Liechtenstein from North to South
In 2012 I spent almost the whole summer in the Alps. Coming from sea level, I needed to get acclimatized before I could go high up. I had been to all the larger countries in the Alps, but not to the smaller ones.
In a couple of weeks, I would meet some a few other climbers in the Ötztal region in the west of Austria, which meant Liechtenstein was close. So, I traveled to the Ötztal, dropped some of my gear and with a small pack I headed west.
To be precise, I took a train to Feldkirch (455m), an Austrian town on the border with Switzerland and just north of Liechtenstein. From there I started walking south, and up, because I didn't just want to traverse Liechtenstein from north to south, I wanted to explore the mountains!
Drei Schwestern (2052m), Garsellakopf (2105m) and Kuegrat(2123m) from the Gafadurahütte. Traversing this ridge is quite popular, and a whole lot easier than you might think. You need to be able to handle the exposure and use your hands occasionally, but no climbing is required.
The first day was a short one. I hiked via the Sarojasattel (1626m) to the Gafadurahütte (1428m), one of the two alpine refuges operated by the Liechtenstein Alpine Club. It was a nice day for a walk and I had good views. Well after arriving in the refuge, the heavens opened.
Day two I hiked (and used my hands a couple of times) on the traverse of the fine ridge extending from the Drei Schwestern (2052m) across Garsellikopf (2105m) and Kuegrat (2123m) and beyond. This route is called the Fürstensteig and it's known as one of the best alpine hikes in the country. The route was fun, but unfortunately the low clouds meant that I couldn't see far. Only on the highest parts of the route did I find myself above the clouds.
I continued down towards Steg (1301m), and a few hundred meters down visibility improved, as I was now under the clouds. After a nice meal in a local restaurant, I hiked up again in the Valünertal, to the Pfälzerhütte (2108m), the second refuge by the Liechtenstein Alpine Club. It's on the eastern border with Austria, and very close to the southern border with Switzerland as well.
For most of the day, the Naafkopf had been in the clouds, but early in the evening they finally lifted. I hoped for that, but didn't expect it to happen. When it finally did, I practically raced to get up there before darkness!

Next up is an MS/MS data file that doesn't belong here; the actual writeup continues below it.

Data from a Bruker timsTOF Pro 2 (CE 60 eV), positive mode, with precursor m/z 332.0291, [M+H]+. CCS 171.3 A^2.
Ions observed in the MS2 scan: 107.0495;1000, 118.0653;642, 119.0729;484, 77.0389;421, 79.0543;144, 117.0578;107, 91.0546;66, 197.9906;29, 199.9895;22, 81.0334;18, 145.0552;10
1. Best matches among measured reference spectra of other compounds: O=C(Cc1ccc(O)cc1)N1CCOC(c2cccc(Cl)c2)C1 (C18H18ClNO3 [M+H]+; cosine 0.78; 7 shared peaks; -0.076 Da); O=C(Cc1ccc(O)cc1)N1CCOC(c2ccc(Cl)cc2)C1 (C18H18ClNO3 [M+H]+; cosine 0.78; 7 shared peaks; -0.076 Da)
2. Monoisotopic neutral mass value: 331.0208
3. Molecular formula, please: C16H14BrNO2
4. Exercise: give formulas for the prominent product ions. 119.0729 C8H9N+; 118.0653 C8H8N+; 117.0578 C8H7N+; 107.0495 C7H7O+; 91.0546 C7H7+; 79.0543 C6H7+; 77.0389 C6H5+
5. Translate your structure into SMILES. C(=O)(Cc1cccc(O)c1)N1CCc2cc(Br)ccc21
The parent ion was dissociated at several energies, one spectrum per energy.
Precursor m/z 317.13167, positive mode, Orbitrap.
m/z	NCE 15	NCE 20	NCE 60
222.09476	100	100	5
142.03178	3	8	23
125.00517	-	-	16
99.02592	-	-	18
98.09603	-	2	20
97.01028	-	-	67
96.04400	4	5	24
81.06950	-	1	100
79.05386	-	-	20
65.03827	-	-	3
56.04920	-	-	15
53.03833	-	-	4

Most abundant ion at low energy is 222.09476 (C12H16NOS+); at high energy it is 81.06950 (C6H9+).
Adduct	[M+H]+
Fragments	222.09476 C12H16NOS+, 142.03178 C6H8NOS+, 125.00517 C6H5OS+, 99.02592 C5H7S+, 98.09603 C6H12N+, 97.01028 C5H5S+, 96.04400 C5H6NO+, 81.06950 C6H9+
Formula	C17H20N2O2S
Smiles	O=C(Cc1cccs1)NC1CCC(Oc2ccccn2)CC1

Watching the clouds
The third day brought more clouds. I waited for improvement, which came slowly. After a few hours, the cloud level had crept up enough to see something. I headed out and I left for a day trip down to Malbun. As I had hoped, the clouds kept rising, so I came back to the refuge using the high way, over the Augstenberg (2365m). Only by late afternoon, the clouds finally disappeared almost completely, and the highest mountains appeared for the first time. I paid an unplanned quick visit to Naafkopf (2570m), the third highest peak in Liechtenstein. I made it back just after sunset.
The Liechtenstein country high point
The fourth day was the best. Although I don't consider myself a collector of country high points, when I'm near one, I like to climb it. Since the country is so small, you're almost by definition near its high point whenever you're in Liechtenstein. It is the Grauspitz, more specifically the Vorder Grauspitz (2599m). It's on the southern border with Switzerland. In fact, it's easier to climb from the Swiss side than from Liechtenstein. Before the trip, I had read a bit about it, and I planned to do it from Liechtenstein, but there was one crucial section along my intended route where I knew I might have to change my plans. I would decide what to do when I got there.